Ronald Perez is president/CEO of the Columbia-Greene Humane Society/SPCA.
By Mary Lou Nahas
For Capital Region Independent Media
It seems that every weather forecast talks about snow, so let’s take a few minutes to think about winter weather and snow in the past in Oak Hill and Vicinity.
Ralph Hull, in his book “A Lifetime of Experiences and Memories,” said, “My dad and his brother, Will, would walk over drifted snow from Durham up to Mt. Pisgah carrying a saw, two axes and a scoop shovel. The shovel was used to clear the snow away from around the trees so the stumps would not be so high in the spring. We used to have a lot more snow than we do these days.
“One time my dad helped cut ice on the Hudson River for two or three weeks. The ice was plowed with a horse and a large saw with two-inch teeth and a handle for a man to hold on to. The ice was marked three to six inches deep, depending on how thick the ice was cut. It was then marked off in 24 to 30 inch squares. The ice was stored in the big ice houses along the river. My father also cut ice for local ice houses. Dad and my brothers would put the ice on the bank for three cents a cake. We cut ice on the local ponds, on the Catskill Creek or wherever we could get it. My father often cut ice for John Smith’s Locust Grove Creamery. His icehouse would hold about 1600 cakes of ice. Up here in the mountains, sawdust was used for insulation and was readily available. So, we used the sawdust on the sides and on the top of ice. John Smith would use three or four cakes of ice a day to put in his butter room to keep the butter cool. The rest was sold to local people to use in their ice boxes. This would pay the cost of putting in the ice.”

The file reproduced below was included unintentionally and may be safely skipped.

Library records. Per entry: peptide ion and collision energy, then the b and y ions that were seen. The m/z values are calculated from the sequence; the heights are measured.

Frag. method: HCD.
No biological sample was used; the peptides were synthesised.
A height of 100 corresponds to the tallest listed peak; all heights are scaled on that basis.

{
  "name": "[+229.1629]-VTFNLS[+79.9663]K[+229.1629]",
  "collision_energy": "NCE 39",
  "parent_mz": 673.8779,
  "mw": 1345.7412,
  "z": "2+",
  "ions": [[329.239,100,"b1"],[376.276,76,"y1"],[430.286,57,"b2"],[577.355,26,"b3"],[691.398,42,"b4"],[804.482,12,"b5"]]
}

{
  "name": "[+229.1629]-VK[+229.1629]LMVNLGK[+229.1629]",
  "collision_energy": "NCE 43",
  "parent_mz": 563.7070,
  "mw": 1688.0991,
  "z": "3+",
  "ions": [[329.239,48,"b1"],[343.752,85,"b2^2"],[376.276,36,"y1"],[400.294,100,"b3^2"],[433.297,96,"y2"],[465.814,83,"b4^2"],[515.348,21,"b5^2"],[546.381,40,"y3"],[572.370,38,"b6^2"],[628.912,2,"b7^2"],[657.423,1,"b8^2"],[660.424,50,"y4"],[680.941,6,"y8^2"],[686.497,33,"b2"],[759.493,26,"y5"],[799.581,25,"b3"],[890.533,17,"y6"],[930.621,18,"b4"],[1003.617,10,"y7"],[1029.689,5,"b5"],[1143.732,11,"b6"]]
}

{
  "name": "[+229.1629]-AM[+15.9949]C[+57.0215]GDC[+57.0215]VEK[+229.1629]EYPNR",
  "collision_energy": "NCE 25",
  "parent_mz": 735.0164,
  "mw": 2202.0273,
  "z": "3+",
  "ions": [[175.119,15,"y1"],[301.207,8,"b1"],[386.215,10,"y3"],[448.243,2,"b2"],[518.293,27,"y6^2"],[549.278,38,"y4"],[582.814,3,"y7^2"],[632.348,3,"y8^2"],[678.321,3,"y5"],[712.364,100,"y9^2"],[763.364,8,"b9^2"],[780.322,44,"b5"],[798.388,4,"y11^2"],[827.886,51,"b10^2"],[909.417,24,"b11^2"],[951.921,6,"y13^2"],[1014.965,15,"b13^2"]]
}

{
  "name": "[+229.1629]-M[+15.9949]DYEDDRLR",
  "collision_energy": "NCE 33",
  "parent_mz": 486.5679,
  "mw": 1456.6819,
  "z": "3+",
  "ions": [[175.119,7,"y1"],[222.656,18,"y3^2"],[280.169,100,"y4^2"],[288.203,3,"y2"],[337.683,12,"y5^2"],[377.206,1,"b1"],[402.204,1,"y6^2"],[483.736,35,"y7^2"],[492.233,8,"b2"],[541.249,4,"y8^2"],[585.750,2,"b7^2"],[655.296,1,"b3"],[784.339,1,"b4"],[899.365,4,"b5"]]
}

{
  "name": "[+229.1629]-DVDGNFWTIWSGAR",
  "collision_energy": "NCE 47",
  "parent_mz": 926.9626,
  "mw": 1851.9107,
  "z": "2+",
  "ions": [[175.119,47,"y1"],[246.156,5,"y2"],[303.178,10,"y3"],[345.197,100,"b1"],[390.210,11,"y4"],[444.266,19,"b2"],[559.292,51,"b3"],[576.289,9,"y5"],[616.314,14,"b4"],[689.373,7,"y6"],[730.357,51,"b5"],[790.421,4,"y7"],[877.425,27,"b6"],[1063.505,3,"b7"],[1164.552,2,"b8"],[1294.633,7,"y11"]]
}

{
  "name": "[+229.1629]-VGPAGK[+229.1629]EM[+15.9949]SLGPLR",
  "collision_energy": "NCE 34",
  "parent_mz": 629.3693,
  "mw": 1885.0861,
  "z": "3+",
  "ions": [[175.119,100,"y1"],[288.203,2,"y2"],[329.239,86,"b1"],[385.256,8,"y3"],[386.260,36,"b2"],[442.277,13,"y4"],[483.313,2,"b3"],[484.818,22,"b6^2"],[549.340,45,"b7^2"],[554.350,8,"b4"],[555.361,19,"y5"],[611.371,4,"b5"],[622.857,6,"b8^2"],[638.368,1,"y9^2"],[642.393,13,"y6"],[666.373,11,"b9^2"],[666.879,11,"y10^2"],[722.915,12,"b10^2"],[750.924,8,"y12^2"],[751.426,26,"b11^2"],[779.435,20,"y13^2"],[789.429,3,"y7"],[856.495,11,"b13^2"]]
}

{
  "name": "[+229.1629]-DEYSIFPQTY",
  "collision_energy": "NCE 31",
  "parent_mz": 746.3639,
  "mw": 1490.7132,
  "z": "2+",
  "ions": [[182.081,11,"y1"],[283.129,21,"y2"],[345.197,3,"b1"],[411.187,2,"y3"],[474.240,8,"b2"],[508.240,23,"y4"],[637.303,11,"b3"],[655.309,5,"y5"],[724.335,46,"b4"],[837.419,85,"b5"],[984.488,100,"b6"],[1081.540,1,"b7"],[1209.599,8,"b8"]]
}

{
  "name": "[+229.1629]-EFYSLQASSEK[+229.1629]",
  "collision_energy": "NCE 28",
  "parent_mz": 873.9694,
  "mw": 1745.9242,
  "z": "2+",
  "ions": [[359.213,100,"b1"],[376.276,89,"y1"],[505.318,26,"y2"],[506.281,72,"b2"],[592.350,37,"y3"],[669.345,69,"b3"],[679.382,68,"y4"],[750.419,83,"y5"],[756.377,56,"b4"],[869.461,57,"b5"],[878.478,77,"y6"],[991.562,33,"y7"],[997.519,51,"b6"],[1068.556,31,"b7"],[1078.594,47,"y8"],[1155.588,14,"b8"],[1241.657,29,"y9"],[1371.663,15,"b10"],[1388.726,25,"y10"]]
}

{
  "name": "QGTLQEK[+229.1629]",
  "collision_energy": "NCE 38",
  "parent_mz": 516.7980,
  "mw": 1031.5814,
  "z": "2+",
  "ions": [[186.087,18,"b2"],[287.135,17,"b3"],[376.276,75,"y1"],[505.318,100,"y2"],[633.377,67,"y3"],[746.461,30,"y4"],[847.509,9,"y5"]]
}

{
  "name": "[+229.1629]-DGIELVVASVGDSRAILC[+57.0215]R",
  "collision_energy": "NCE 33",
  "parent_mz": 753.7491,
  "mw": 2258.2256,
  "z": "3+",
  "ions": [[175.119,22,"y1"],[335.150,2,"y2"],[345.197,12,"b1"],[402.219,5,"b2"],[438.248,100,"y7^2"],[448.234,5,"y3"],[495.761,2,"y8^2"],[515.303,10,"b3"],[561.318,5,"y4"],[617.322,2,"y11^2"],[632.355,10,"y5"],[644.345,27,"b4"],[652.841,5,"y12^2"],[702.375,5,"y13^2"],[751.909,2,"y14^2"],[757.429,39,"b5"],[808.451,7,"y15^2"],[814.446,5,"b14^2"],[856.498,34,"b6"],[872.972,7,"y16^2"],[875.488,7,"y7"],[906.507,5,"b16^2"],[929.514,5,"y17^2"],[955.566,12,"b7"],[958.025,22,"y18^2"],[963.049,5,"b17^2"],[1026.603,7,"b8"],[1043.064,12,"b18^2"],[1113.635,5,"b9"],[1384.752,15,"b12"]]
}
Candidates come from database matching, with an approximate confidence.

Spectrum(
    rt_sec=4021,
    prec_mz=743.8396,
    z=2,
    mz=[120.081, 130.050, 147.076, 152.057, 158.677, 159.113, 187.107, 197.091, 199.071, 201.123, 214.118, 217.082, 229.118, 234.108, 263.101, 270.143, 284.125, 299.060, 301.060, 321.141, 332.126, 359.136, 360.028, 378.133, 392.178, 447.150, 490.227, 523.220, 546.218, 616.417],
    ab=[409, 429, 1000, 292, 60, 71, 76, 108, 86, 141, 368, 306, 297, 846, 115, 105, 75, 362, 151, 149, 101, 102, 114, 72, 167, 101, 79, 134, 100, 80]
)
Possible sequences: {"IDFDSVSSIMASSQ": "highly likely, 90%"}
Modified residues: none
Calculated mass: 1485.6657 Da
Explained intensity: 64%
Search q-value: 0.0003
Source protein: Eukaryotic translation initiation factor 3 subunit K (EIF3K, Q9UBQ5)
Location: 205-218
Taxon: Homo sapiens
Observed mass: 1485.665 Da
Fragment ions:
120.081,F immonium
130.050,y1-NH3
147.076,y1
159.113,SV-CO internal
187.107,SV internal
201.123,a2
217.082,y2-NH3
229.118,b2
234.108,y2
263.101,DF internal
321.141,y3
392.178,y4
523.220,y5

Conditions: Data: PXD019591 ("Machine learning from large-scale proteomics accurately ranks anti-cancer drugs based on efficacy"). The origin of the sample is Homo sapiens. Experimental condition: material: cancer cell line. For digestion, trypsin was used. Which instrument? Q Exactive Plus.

“I remember sleigh riding downhill from the top of Prink Hill, sometimes sleigh riding far as the Oak Hill Bridge. Sometimes we would start in Durham village and ride down across the old arch bridge and part way up Pa John’s hill.”
Winter was hard work but also a fun time.
Memories from Gilboa on Jan. 20, 1936, record that there was “lots of snow about two feet deep on level. No one could get off hill until night after they went through with the snowplow. [Listening to the radio they] Heard that snow was bad all over U.S.A. also heard that King Geo of England died about 7 o’clock p.m. Tuesday Jan. 21 was a very good day, but lot of snow, drifted so badly they cannot work tomorrow. Thursday Jan 23. John did not go to work; the weather was terrible, now wind blowing so hard you could hardly see to the neighbor’s house. M. got his bus stuck fast in snow. Friday Jan 24. Still a bad day. No milk going today. M’s bus still fast in snowbank. Jan 25. Weather has moderated This storm is said to be the worse since 1888. Monday Jan 27. A very cold day. John went with snowplow on the road. Plowed snow 10 and 12 feet deep.”
Ralph Hull remembered a day it snowed in March 1936: There were three feet of snow on the level and the wind blew for three days. All the snowplows broke down except an old Lin Caterpillar tractor with a plow which was very slow. There were drifts so high on Pisgah Mountain and on Rose Hill out of Cornwallville that you could walk over top of the telephone lines. The crust on the snow was a couple of feet thick and had to be cut out by hand with a scoop shovel before the Lin tractor could even get through. The storm gave many men work that winter. There was so much snow and such a hard crust that a milk tanker got stuck on Rt. 145 this side of Cooksburg. The driver walked to a farmhouse on Teator Road owned by Howard Rivenburg. He stayed three days before he could get a snowplow to his truck.